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Many standard home-features can become potential hazards or barriers to aging adults. Individuals who wish to remain in their home as opposed to senior communities or assisted living facilities, must consider appropriate home upgrades if they wish to successfully age in place. An occupation therapist (OT) teaches individuals how to perform daily activities and tasks in a way that works with their specific disability, injury, or illness. An OT’s purpose is to help individuals live the fullest life their body is capable of living. An OT can assess your living space, and pinpoint specific changes that will make it possible to age at home with the least amount of needed assistance. An OT will create a renovation plan that considers your current abilities and struggles, and also considers the future needs. The most affordable time to make age-friendly upgrades is during a home remodel/renovation, or while building a new home. If you are considering or in the process of updating your home, here are a few specific examples to make it age-friendly:
Doorways: One of the first things I noticed when I worked in an assisted living facility was the width of the doors. They are visibly wider than a standard home doorway because they need to account for wheelchairs, walkers, and other devices. A home remodel is the perfect time to widen doorways and install appropriate doors.
Wall outlets: Typically they are placed about 18 inches above the floor, sometimes lower. For an older adult, bending down to plug something in may become a difficult task. Installing electrical outlets at waist or table height eliminates the need to bend down.
Walk-in showers where the flooring in the rest of the bathroom continues into the shower without any dividers are common in fancy resorts, but they are also very practical for home use. Stepping over the side of a typical bathtub/shower or a shower stall may become hazardous and difficult for many older adults. Walk-in showers eliminate any stepping over.
Bedrooms: In multi-level homes, a first floor master bedroom is easiest to access. A simply furnished room with plenty of lighting and open walkways is the safest. A furnished guest room is also important to accommodate family visitors or a caregiver, should the need arise.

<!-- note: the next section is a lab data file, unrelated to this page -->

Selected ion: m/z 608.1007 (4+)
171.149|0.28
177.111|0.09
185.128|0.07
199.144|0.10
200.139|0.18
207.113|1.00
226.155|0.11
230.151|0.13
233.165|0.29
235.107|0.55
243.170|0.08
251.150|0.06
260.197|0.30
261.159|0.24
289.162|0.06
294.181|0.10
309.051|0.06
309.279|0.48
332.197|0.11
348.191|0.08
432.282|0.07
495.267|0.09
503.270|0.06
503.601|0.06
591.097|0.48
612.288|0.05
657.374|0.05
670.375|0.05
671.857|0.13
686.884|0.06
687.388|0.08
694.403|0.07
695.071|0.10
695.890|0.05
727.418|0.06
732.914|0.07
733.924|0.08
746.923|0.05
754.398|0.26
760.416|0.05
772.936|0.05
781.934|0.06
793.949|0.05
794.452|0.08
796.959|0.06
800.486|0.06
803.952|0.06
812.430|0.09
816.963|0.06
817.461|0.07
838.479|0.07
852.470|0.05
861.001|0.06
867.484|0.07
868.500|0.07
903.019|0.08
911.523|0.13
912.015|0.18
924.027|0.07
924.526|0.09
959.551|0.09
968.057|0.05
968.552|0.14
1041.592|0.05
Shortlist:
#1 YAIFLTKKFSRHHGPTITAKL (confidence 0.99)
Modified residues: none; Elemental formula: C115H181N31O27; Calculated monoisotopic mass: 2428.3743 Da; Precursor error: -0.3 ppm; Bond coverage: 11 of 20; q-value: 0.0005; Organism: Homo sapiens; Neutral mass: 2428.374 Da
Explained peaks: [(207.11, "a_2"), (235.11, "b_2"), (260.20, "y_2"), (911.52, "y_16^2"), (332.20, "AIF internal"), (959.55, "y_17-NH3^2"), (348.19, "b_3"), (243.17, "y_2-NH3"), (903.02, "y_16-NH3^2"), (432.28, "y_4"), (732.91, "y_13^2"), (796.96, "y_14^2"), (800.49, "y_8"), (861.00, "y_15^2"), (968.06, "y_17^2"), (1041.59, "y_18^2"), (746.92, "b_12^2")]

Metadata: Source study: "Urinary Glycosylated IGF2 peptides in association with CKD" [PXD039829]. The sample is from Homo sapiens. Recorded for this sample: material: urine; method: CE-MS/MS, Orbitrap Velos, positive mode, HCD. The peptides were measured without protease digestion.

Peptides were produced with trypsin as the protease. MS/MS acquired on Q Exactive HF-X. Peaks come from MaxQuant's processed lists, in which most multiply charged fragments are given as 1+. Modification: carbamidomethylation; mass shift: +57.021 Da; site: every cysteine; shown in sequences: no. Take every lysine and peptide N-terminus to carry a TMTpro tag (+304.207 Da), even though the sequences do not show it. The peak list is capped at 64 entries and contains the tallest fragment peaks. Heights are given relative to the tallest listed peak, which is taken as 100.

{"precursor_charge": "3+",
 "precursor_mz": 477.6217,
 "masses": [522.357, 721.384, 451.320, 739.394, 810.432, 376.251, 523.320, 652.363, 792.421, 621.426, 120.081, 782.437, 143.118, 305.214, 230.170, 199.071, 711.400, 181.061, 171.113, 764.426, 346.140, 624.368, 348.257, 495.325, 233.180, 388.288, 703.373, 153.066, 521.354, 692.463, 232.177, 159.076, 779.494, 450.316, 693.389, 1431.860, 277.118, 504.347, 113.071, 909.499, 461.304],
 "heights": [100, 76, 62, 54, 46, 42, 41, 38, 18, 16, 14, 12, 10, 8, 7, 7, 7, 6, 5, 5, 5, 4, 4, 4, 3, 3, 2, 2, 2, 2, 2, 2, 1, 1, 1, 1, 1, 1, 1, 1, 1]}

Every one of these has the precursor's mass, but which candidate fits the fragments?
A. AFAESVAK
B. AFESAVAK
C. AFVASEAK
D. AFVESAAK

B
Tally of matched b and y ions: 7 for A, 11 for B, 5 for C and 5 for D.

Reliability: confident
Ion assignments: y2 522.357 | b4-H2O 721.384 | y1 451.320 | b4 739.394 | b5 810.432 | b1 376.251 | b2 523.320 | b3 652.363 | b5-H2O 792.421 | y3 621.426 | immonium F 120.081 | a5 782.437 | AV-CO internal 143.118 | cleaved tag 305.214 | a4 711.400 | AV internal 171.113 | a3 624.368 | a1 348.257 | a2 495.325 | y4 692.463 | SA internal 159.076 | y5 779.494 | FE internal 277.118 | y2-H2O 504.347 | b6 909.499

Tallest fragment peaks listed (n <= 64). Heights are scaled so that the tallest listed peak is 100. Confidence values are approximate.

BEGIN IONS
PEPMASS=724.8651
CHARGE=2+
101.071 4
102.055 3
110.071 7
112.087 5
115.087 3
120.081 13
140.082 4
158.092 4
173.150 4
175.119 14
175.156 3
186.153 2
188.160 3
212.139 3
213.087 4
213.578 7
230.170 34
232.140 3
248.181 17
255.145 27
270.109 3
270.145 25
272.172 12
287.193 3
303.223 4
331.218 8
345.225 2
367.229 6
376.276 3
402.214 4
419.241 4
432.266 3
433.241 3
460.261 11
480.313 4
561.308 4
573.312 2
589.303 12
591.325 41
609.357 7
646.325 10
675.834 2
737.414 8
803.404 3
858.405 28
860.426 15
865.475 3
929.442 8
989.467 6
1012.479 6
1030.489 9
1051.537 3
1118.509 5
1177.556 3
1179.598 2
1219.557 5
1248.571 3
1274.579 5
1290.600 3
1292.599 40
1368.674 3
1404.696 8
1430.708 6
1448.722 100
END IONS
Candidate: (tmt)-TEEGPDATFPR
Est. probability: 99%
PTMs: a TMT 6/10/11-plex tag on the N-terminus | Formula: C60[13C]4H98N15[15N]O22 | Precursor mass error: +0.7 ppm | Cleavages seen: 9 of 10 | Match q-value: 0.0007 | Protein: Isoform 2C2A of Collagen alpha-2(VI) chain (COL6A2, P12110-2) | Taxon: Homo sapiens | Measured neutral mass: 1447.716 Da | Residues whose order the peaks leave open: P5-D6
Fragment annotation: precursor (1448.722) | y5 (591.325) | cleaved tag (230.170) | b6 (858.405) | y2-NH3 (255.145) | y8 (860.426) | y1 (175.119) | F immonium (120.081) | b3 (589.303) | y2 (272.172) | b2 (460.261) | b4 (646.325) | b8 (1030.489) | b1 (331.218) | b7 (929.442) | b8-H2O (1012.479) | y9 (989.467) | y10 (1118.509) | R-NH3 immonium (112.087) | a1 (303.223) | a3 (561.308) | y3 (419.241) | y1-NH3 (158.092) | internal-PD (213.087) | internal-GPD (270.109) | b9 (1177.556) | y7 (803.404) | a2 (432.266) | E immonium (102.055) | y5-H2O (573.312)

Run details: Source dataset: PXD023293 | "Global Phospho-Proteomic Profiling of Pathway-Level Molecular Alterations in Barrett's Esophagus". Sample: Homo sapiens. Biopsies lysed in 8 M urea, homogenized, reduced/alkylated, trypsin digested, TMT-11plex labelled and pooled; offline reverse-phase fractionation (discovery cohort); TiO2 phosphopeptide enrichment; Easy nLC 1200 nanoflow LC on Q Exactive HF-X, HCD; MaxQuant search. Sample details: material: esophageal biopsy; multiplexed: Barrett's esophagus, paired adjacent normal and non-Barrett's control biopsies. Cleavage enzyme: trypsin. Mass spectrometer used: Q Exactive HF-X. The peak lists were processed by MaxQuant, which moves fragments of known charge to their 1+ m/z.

Outdoors: Replace plastic chairs and loungers with sturdier options that are supportive and easy to sit and stand from. Raised garden boxes or tabletop garden boxes bring the earth closer to an aging adult. Add favorite flowers, plants, and/or herbs in a yard or outdoor space for safe outdoor entertainment. Secured rugs and runners create safe walkways, and textured walkways such as pavers that fit together without gaps or ridges, or stamped concrete walkways are also good options.
These are just a few suggestions to illustrate how specific changes can make your home significantly more accessible and age-friendly. The staff at Be Active Be Well is here to help refer you to an occupational therapist if you or a loved one needs help planning an age-friendly home upgrade.
DISCLAIMER: This article contains information that is intended to help the readers be better informed regarding exercise and health care. It is presented as general advice on health care. Always consult your doctor for your individual needs. Before beginning any new exercise program it is recommended that you seek medical advice from your personal physician. This article is not intended to be a substitute for the medical advice of a licensed physician. The reader should consult with their doctor in any matters relating to his/her health.